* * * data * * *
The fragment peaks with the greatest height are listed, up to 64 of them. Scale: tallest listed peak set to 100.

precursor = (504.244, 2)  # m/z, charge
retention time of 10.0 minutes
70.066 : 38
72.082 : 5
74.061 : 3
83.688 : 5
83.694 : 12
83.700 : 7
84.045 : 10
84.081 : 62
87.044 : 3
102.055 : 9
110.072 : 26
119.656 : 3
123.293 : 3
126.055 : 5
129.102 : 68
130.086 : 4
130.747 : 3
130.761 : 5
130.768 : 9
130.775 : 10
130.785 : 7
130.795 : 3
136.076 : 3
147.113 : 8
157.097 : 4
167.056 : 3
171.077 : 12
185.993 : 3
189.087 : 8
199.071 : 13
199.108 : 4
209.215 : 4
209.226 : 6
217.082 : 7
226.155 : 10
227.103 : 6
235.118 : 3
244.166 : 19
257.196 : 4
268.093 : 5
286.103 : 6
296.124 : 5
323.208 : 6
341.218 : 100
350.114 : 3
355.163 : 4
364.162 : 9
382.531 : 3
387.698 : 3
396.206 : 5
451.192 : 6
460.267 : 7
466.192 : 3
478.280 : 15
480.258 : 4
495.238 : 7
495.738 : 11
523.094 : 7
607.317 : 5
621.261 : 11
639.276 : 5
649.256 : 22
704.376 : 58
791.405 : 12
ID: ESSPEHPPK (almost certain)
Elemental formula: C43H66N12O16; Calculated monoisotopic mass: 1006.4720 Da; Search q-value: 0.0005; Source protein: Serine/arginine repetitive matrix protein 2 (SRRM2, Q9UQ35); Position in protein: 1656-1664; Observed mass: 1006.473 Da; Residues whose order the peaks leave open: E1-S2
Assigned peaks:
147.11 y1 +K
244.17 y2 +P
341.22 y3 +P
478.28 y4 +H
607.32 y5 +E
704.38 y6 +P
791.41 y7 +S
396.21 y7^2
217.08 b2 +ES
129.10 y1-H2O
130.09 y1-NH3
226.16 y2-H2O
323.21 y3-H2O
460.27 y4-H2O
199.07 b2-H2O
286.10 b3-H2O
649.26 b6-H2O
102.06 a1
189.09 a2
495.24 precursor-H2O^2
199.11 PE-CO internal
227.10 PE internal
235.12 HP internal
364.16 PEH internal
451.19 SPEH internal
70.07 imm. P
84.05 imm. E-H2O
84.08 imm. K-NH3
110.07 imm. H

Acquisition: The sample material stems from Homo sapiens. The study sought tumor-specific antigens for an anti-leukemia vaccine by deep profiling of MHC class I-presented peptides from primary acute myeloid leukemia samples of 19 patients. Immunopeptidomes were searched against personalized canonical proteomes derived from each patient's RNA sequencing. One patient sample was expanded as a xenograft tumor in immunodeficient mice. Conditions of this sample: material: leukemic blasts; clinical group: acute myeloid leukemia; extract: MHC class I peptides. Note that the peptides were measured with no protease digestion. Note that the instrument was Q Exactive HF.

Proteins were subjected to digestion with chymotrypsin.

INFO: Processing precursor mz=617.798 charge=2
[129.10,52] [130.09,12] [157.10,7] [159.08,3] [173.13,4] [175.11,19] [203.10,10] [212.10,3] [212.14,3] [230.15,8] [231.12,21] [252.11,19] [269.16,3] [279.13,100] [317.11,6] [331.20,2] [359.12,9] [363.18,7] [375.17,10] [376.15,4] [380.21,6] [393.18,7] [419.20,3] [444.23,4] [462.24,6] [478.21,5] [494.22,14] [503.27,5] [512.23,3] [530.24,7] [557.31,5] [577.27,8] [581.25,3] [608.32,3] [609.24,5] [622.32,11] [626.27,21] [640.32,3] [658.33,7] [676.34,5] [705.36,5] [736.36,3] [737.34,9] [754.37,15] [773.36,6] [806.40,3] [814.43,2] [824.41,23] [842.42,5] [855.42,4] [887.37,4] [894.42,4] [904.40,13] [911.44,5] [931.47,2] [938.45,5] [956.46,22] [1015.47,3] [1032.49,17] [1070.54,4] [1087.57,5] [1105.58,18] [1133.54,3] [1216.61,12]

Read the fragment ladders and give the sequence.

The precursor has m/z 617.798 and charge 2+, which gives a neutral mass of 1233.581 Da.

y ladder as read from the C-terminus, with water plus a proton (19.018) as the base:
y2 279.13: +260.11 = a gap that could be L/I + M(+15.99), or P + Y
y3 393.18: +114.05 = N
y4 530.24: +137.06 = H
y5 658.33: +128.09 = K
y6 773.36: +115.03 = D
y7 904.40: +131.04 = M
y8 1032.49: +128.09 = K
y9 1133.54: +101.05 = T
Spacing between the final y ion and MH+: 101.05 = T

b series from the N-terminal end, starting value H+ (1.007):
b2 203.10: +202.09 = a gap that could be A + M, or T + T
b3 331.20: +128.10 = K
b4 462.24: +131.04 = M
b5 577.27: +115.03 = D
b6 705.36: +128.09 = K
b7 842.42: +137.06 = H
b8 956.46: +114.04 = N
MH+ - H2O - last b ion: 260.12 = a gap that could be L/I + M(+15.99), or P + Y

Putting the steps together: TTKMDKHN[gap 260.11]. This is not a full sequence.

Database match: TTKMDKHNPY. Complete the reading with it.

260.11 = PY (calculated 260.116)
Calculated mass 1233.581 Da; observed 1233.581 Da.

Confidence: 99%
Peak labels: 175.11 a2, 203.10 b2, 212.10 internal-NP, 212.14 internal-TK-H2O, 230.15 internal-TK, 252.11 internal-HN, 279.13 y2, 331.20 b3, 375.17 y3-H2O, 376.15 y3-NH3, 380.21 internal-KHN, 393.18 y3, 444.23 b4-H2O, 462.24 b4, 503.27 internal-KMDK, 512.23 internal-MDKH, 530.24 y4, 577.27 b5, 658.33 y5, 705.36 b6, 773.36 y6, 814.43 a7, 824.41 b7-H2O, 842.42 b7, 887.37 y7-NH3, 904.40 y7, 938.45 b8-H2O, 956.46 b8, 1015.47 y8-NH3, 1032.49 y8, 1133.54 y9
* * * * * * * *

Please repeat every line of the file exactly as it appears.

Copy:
The fragment peaks with the greatest height are listed, up to 64 of them. Scale: tallest listed peak set to 100.

precursor = (504.244, 2)  # m/z, charge
retention time of 10.0 minutes
70.066 : 38
72.082 : 5
74.061 : 3
83.688 : 5
83.694 : 12
83.700 : 7
84.045 : 10
84.081 : 62
87.044 : 3
102.055 : 9
110.072 : 26
119.656 : 3
123.293 : 3
126.055 : 5
129.102 : 68
130.086 : 4
130.747 : 3
130.761 : 5
130.768 : 9
130.775 : 10
130.785 : 7
130.795 : 3
136.076 : 3
147.113 : 8
157.097 : 4
167.056 : 3
171.077 : 12
185.993 : 3
189.087 : 8
199.071 : 13
199.108 : 4
209.215 : 4
209.226 : 6
217.082 : 7
226.155 : 10
227.103 : 6
235.118 : 3
244.166 : 19
257.196 : 4
268.093 : 5
286.103 : 6
296.124 : 5
323.208 : 6
341.218 : 100
350.114 : 3
355.163 : 4
364.162 : 9
382.531 : 3
387.698 : 3
396.206 : 5
451.192 : 6
460.267 : 7
466.192 : 3
478.280 : 15
480.258 : 4
495.238 : 7
495.738 : 11
523.094 : 7
607.317 : 5
621.261 : 11
639.276 : 5
649.256 : 22
704.376 : 58
791.405 : 12
ID: ESSPEHPPK (almost certain)
Elemental formula: C43H66N12O16; Calculated monoisotopic mass: 1006.4720 Da; Search q-value: 0.0005; Source protein: Serine/arginine repetitive matrix protein 2 (SRRM2, Q9UQ35); Position in protein: 1656-1664; Observed mass: 1006.473 Da; Residues whose order the peaks leave open: E1-S2
Assigned peaks:
147.11 y1 +K
244.17 y2 +P
341.22 y3 +P
478.28 y4 +H
607.32 y5 +E
704.38 y6 +P
791.41 y7 +S
396.21 y7^2
217.08 b2 +ES
129.10 y1-H2O
130.09 y1-NH3
226.16 y2-H2O
323.21 y3-H2O
460.27 y4-H2O
199.07 b2-H2O
286.10 b3-H2O
649.26 b6-H2O
102.06 a1
189.09 a2
495.24 precursor-H2O^2
199.11 PE-CO internal
227.10 PE internal
235.12 HP internal
364.16 PEH internal
451.19 SPEH internal
70.07 imm. P
84.05 imm. E-H2O
84.08 imm. K-NH3
110.07 imm. H

Acquisition: The sample material stems from Homo sapiens. The study sought tumor-specific antigens for an anti-leukemia vaccine by deep profiling of MHC class I-presented peptides from primary acute myeloid leukemia samples of 19 patients. Immunopeptidomes were searched against personalized canonical proteomes derived from each patient's RNA sequencing. One patient sample was expanded as a xenograft tumor in immunodeficient mice. Conditions of this sample: material: leukemic blasts; clinical group: acute myeloid leukemia; extract: MHC class I peptides. Note that the peptides were measured with no protease digestion. Note that the instrument was Q Exactive HF.

Proteins were subjected to digestion with chymotrypsin.

INFO: Processing precursor mz=617.798 charge=2
[129.10,52] [130.09,12] [157.10,7] [159.08,3] [173.13,4] [175.11,19] [203.10,10] [212.10,3] [212.14,3] [230.15,8] [231.12,21] [252.11,19] [269.16,3] [279.13,100] [317.11,6] [331.20,2] [359.12,9] [363.18,7] [375.17,10] [376.15,4] [380.21,6] [393.18,7] [419.20,3] [444.23,4] [462.24,6] [478.21,5] [494.22,14] [503.27,5] [512.23,3] [530.24,7] [557.31,5] [577.27,8] [581.25,3] [608.32,3] [609.24,5] [622.32,11] [626.27,21] [640.32,3] [658.33,7] [676.34,5] [705.36,5] [736.36,3] [737.34,9] [754.37,15] [773.36,6] [806.40,3] [814.43,2] [824.41,23] [842.42,5] [855.42,4] [887.37,4] [894.42,4] [904.40,13] [911.44,5] [931.47,2] [938.45,5] [956.46,22] [1015.47,3] [1032.49,17] [1070.54,4] [1087.57,5] [1105.58,18] [1133.54,3] [1216.61,12]

Read the fragment ladders and give the sequence.

The precursor has m/z 617.798 and charge 2+, which gives a neutral mass of 1233.581 Da.

y ladder as read from the C-terminus, with water plus a proton (19.018) as the base:
y2 279.13: +260.11 = a gap that could be L/I + M(+15.99), or P + Y
y3 393.18: +114.05 = N
y4 530.24: +137.06 = H
y5 658.33: +128.09 = K
y6 773.36: +115.03 = D
y7 904.40: +131.04 = M
y8 1032.49: +128.09 = K
y9 1133.54: +101.05 = T
Spacing between the final y ion and MH+: 101.05 = T

b series from the N-terminal end, starting value H+ (1.007):
b2 203.10: +202.09 = a gap that could be A + M, or T + T
b3 331.20: +128.10 = K
b4 462.24: +131.04 = M
b5 577.27: +115.03 = D
b6 705.36: +128.09 = K
b7 842.42: +137.06 = H
b8 956.46: +114.04 = N
MH+ - H2O - last b ion: 260.12 = a gap that could be L/I + M(+15.99), or P + Y

Putting the steps together: TTKMDKHN[gap 260.11]. This is not a full sequence.

Database match: TTKMDKHNPY. Complete the reading with it.

260.11 = PY (calculated 260.116)
Calculated mass 1233.581 Da; observed 1233.581 Da.

Confidence: 99%
Peak labels: 175.11 a2, 203.10 b2, 212.10 internal-NP, 212.14 internal-TK-H2O, 230.15 internal-TK, 252.11 internal-HN, 279.13 y2, 331.20 b3, 375.17 y3-H2O, 376.15 y3-NH3, 380.21 internal-KHN, 393.18 y3, 444.23 b4-H2O, 462.24 b4, 503.27 internal-KMDK, 512.23 internal-MDKH, 530.24 y4, 577.27 b5, 658.33 y5, 705.36 b6, 773.36 y6, 814.43 a7, 824.41 b7-H2O, 842.42 b7, 887.37 y7-NH3, 904.40 y7, 938.45 b8-H2O, 956.46 b8, 1015.47 y8-NH3, 1032.49 y8, 1133.54 y9